Richard Hatch, the man who originated the role of Apollo on the 1978 version of Battlestar Galactica, has passed away at age 71. He joined the cast of the 2003 reboot as terrorist/political leader Tom Zarek.
He was no stranger to genre film (particularly the B-grade variety) and had appeared in the legally questionable Prelude to Axnar (and was set to appear in the full version, had that gone through).
In addition to acting, Hatch wrote a number of novels set in BSG universe. In 1999 he attempted his own reboot of the show that made him famous, producing a trailer for Battlestar Galactica: The Second Coming.
He is survived by his son, Paul.
Because 2016 just hadn’t crushed us enough…
Carrie Fisher, best known for her role as Princess Leia in the original Star Wars trilogy and the recent sequel, The Force Awakens, has passed away. She suffered a heart attack on December 23, while on a flight from London to Los Angeles. She was 60 years old.
In addition to acting, Fisher was a prolific Hollywood writer, known for her sharp wit and quick tongue. She was touring the nation, promoting her new book, The Princess Diarist, which was made up of her journal entries during the filming of Star Wars.
She was open about her struggles with her weight during Star Wars and her later addictions with drugs and alcohol. Her book (and screenplay) Postcards from the Edge, are a semi-autobiographical look into her life.
Fisher’s take on Leia created a whole new archetype of a tough woman in Science Fiction. Not quite the damsel in distress, she was a strong leader that gave a generation of geek women someone to look up to (and geek men to admire).
She is now one with the Force, but we will never forget her.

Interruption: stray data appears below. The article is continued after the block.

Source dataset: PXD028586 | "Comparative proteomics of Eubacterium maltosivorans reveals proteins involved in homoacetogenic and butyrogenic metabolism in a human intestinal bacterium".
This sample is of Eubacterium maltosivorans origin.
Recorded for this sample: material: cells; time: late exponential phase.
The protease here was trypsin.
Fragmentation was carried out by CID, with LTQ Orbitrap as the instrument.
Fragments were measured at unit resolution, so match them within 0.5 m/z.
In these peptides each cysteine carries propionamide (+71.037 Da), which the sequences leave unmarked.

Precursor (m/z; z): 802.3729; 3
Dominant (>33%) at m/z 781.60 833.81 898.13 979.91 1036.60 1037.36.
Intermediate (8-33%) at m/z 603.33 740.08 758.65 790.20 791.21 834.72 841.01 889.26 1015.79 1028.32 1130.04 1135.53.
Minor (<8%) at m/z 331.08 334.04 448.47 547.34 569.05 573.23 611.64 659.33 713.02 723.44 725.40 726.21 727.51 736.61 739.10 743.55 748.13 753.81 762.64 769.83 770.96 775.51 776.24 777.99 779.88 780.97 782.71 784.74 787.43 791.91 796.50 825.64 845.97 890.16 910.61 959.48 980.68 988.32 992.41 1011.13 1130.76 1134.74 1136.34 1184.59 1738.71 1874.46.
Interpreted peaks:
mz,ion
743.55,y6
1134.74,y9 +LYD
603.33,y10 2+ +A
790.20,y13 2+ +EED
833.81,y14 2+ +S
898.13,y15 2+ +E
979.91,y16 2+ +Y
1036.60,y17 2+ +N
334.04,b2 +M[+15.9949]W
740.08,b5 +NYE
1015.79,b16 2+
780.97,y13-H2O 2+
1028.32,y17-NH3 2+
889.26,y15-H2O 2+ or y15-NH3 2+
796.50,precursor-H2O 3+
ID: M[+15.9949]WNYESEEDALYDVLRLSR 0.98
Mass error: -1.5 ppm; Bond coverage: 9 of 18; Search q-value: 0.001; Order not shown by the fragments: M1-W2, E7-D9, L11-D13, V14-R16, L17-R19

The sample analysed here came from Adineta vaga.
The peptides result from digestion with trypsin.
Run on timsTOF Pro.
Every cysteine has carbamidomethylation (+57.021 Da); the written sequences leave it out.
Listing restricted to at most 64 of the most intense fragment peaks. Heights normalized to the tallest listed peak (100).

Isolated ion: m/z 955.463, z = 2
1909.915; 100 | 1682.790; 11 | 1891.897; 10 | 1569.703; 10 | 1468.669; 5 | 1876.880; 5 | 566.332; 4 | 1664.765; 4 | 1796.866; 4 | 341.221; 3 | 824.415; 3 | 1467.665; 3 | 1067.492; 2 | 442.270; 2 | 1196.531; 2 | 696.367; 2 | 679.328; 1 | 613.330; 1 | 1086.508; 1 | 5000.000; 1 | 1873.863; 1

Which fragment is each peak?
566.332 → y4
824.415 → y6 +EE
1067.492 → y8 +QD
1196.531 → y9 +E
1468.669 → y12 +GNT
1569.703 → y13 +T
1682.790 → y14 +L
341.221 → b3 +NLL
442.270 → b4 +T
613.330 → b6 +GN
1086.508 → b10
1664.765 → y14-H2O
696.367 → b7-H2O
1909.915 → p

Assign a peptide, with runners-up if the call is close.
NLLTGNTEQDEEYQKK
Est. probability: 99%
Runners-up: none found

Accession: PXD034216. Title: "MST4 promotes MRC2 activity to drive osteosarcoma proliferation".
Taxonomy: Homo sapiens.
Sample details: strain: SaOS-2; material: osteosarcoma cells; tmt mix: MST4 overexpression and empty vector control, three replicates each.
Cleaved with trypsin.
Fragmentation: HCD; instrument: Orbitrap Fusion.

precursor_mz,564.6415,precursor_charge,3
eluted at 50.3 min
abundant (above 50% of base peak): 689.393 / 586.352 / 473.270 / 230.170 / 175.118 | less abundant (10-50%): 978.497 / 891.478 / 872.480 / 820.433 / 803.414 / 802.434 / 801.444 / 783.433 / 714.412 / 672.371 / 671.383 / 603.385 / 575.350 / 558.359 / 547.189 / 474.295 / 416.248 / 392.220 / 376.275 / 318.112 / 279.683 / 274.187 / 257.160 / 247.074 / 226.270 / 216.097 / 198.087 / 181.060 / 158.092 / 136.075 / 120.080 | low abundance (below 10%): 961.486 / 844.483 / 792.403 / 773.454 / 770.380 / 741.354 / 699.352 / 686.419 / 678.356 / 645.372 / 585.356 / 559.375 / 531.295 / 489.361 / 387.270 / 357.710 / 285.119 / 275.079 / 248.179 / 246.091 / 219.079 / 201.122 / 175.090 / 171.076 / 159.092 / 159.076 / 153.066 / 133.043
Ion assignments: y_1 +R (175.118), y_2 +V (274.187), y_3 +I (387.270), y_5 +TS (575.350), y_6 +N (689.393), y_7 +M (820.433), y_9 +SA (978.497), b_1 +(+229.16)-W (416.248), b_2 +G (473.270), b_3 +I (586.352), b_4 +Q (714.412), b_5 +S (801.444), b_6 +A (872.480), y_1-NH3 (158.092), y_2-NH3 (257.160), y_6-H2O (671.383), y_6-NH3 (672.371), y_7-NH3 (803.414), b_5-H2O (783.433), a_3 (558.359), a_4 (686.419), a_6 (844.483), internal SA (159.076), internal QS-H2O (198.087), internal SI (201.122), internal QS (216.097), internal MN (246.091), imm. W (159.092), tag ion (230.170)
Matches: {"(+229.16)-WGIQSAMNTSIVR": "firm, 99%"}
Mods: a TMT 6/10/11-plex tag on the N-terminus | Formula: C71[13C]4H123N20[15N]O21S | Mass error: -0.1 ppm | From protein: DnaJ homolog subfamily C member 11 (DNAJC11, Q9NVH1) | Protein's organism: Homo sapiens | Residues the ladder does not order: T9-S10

[Update] Sadly, a day after Fisher’s death, her mother, Hollywood legend, Debbie Reynolds has also passed away. She suffered a stroke while at her son Todd Fisher’s home while planning Carrie’s funeral. She was 84 years old.
Reynolds was a fixture of Hollywood musicals in the 50’s and 60’s and starred alongside Gene Kelley in the classic Singin’ in the Rain. She was nominated for an Academy Award for her portrayal of Molly Brown in the film version of the musical, The Unsinkable Molly Brown.
Our thoughts and prayers go out to the Fisher family.
Because 2016 hasn’t sucked enough, we lose the man the represented the soul of the Serenity. No details yet, but Ron Glass, famous for a variety of TV roles, including seven years on Barney Miller, has passed away at the age of 71.
As Shepard Book, a wandering preacher, Glass brought dignity to an undignified crew. He would reprise the role in the film sequel, where he uttered one of the most poignant lines of the series, “I don’t care what you believe. Just believe it.”
Joss Whedon took to Twitter with this:
He got there with grace, humor & enormous heart. He was, among so many other things, my Shepherd. Raise, appropriately, a glass. Rest, Ron. pic.twitter.com/yzPly7TmgE
— Joss Whedon (@joss) November 26, 2016
RIP, Mr. Glass.
One of the most influential people in horror is now gone. Director and writer Wes Craven died on August 30, 2015 from brain cancer.
The genesis of many a sleepless night, Craven was the man behind the original Nightmare on Elm Street and the Scream series.
Rest in Peace, Wes.
No really, I mean that.